Battaglia,

      2006
      837 (±48)160 (±22)CD (4),

      Ganglioma (2),

      HME (1),

      Astrocytoma (1)
      FR (4),

      L (3),

      HS (1)
      NA5/8NA5.48
      Tinkle,

      2005
      3NA112 (±35)HME (3)HS (2),

      L (1)
      NA1/3NANA
      González-Martínez,

      2005
      4NA130 (±29)HME (2),

      CD (2)
      HS (4)NA2/4NA1.23
      Olavarria,

      2003
      313 (±21)173 (±18)CD (3)HS (1),

      L (1),

      FR (1)
      02/31NA
      Di Rocco,

      2000
      3NA81 (±47)HME (3)HS (3)NA1/3NANA
      Prayson,

      2000
      427 (±31)130 (±46)CD (4)HS (2),

      L (2)
      11/300.68
      Outcome was reported for 157 of 158 patients. In one patient, no postoperative outcome is reported because of immediate postoperative death. Overall seizure freedom after surgery was 65.6% [CI 57.85; 72.61] (I2 = 0.0% [0.0%; 60.2%]) (Fig. 2A, B). Seizure freedom in studies ranged from 33% to 100%. Following hemispherotomies, the seizure-free rate was 71% compared to only 58% for focal surgery (Fig. 2C, D). Seizure freedom was achieved in a total of 103 patients (65.6%). In addition, a significant seizure reduction was achieved in 37 patients (23.6%). This means that in 89.2% a satisfactory surgical result was achieved. Only 17 infants (10.8%) did not show a successful outcome. Roth et al. described eight patients with ILAE V outcome without further information (6% focal surgery, 14% hemispheric surgery) [
      • Roth J.
      • Constantini S.
      • Ekstein M.
      • et al.
      Epilepsy surgery in infants up to 3 months of age: safety, feasibility, and outcomes: a multicenter, multinational study.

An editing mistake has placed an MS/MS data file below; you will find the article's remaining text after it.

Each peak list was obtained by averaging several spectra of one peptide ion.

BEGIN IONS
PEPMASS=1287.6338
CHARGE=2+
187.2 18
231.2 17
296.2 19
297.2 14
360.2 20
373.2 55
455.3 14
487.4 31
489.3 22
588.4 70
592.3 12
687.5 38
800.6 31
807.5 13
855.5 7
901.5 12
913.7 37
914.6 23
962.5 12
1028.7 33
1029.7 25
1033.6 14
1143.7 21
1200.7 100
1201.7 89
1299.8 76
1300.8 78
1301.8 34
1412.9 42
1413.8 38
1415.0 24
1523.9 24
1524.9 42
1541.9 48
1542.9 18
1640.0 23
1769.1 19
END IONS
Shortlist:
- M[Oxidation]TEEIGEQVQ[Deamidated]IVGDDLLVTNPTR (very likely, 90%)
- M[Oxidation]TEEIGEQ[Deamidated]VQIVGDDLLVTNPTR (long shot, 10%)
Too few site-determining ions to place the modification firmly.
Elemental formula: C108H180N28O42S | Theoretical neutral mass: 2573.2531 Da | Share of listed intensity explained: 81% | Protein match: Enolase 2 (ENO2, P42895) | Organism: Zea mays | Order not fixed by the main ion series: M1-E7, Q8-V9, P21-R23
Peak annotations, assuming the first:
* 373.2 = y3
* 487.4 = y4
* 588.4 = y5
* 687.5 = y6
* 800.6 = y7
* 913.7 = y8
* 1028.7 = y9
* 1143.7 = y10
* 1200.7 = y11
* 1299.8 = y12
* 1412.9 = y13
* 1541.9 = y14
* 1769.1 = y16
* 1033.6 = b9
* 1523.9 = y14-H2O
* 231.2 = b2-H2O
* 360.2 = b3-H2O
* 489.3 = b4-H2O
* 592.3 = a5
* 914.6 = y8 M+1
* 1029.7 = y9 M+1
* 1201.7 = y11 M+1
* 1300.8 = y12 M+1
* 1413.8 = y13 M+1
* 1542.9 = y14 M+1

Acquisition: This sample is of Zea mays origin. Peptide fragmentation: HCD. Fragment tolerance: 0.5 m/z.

]. Altogether, Kudr et al., Kumar et al., and Battaglia et al. describe Engel 4 after focal resection in three patients [
      • Kudr M.
      • Krsek P.
      • Maton B.
      • et al.
      Ictal SPECT is useful in localizing the epileptogenic zone in infants with cortical dysplasia.
      ,
      • Kumar R.M.
      • Koh S.
      • Knupp K.
      • Handler M.H.
      • O'Neill B.R.
      Surgery for infants with catastrophic epilepsy: an analysis of complications and efficacy.
      ,
      • Battaglia D.
      • Chieffo D.
      • Lettori D.
      • Perrino F.
      • Di Rocco C.
      • Guzzetta F.
      Cognitive assessment in epilepsy surgery of children.
      ]. Kumar et al., and Honda et al. describe four patients with HME after hemispherotomy [
      • Kumar R.M.
      • Koh S.
      • Knupp K.
      • Handler M.H.
      • O'Neill B.R.
      Surgery for infants with catastrophic epilepsy: an analysis of complications and efficacy.
      ,
      • Honda R.
      • Kaido T.
      • Sugai K.
      • et al.
      Long-term developmental outcome after early hemispherotomy for hemimegalencephaly in infants with epileptic encephalopathy.
      ]. Gowda et al. reports on two patients without further information [
      • Gowda S.
      • Salazar F.
      • Bingaman W.E.
      • et al.
      Surgery for catastrophic epilepsy in infants 6 months of age and younger.